ESD No. 1 also has a full-time fleet maintenance employee.

For its part, the 130-square-mile Aledo VFD is expected to contribute about $1 million annually in tax revenue, Walker said.

The money would be pooled with the taxes collected from the rest of the district, he said, then distributed by a five-member board of commissioners, who are appointed to two-year terms by the Parker County Commissioners’ Court.

Currently, the ESD No. 1 board consists of president Rena Peden, Robert Wershay, Mark Jack and Justin McKinley. The board has one vacancy.

Walker said the board has verbally committed to filling the vacancy with an Aledo area resident, as well as to hiring four full-time firefighters, two immediately after the election, two later to staff a new fire station in the Annettas.

Aledo Mayor Kit Marshall said she supports the Aledo VFD firefighters.

Other mayors with land inside the boundaries of the proposed annexation — Annetta, Annetta North and Annetta South — offered other comments, as well as Precinct 4 commissioner Dusty Renfro.

Annetta Mayor Bruce Pinckard said he supports the Aledo VFD firefighters and wants to help, but has serious concerns about the effect of the proposed annexation on the city’s ability to manage and plan for emergency services in the future.

“We want to establish a contract for fire services, not rely on promises,” he said.

A city’s powers and control of emergency services are weakened by inclusion in an ESD, he said, and citizens are taxed without having direct representation.

Annetta North Mayor Rob Watson, with most of his city included in ESD No. 3, said the area’s tax dollars would be spread over a larger area with ESD No. 1 rather than ESD No. 3, a 22.5-square-mile district headquartered in Hudson Oaks.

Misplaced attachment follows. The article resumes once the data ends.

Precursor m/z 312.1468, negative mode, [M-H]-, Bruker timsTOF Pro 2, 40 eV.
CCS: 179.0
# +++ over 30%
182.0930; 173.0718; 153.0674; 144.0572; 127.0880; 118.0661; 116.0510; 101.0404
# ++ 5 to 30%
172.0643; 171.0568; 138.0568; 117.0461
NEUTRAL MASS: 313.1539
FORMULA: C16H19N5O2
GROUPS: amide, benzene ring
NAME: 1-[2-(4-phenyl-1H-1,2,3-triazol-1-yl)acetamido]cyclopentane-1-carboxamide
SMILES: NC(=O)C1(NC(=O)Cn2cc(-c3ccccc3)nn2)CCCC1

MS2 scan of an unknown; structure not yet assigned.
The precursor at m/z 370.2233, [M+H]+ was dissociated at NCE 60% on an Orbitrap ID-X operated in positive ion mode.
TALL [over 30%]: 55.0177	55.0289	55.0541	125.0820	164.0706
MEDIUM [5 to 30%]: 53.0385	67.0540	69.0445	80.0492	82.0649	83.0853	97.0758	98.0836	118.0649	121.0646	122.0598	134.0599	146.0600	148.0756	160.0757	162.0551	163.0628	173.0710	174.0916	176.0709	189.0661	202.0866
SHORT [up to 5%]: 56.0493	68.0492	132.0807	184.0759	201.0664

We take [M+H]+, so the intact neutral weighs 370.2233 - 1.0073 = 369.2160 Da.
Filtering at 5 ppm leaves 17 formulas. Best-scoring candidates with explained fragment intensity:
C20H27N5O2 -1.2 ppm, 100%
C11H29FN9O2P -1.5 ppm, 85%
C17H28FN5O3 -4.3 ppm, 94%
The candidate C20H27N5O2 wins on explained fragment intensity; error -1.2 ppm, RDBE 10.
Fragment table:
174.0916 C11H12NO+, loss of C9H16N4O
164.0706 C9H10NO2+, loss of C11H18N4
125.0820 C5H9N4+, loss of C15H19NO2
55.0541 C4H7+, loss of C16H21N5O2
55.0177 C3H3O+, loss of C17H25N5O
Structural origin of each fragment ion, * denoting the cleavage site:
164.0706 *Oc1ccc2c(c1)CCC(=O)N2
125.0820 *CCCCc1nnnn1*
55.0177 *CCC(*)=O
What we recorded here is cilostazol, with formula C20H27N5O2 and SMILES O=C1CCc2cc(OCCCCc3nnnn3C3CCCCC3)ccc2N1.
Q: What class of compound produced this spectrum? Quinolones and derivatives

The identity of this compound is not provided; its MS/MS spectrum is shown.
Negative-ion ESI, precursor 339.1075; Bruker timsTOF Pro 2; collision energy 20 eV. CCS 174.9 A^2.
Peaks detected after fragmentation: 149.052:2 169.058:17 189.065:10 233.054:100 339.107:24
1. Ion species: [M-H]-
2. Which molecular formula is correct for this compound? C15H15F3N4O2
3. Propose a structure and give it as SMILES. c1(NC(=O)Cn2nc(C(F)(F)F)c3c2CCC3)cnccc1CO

“Our tax dollars would go to ESD No. 1, with headquarters in Springtown,” he said. “Their commissioners would decide how our money is spent. In a smaller area, people on the board would be from our community.”

Watson said he would prefer two paid firefighters 24 hours per day — ESD No. 3’s current coverage — to two paid firefighters working eight hours per day during the week — ESD No. 1’s proposed coverage.

Annetta South Mayor Gerhard Kleinschmidt said Aledo VFD has not provided Annetta South with enough information on the proposal.

“Why should we support it,” he asked.

“I would rather see an ESD formed in Precinct 4,” Renfro said. “I’d rather have our citizens deciding on where that money goes rather than the citizens of another precinct.

“I’d like to see all five board members be from precinct 4, but I guess that’s not an option at this point. Precinct 4 pays in a lot of taxes, and we need to get our fair share back.”

The mayors in all three Annettas referenced HB 1798, a bill that would allow cities located within a proposed ESD expansion area to opt out, something they are unable to do under current law.

Two flyers sent to residents from Parker County Citizens for Responsible Public Safety use the bill to make a case for voting against the annexation.

“HB 1798 will give cities the right to consider to participate or not in an ESD and more flexibility to allow your elected representatives to better protect and serve you,” the first flyer mailed states.

“This legislation is expected to pass and become law, but won’t take effect until September.”

In fact, the bill is unlikely to be considered this legislative session, according to Caleb Troxclair, Chief of Staff for Representative Phil King.

“The bill is in the County Affairs Committee and hasn’t been voted out,” he said. “At this point in time it most likely is not going to pass. It’s getting close to May, and it hasn’t had a hearing. I wouldn’t say it’s dead, but it’s on life support.”

If the annexation proposal doesn’t pass, Walker said, “the area will continue to be balloted and brought to election, until it’s incorporated into an ESD.”

“The issue is not going to go away,” he said. “We wouldn’t be able to come back for another year, and in November, other ESDs would take part of our area.

“Taxes are coming eventually, like it or not.”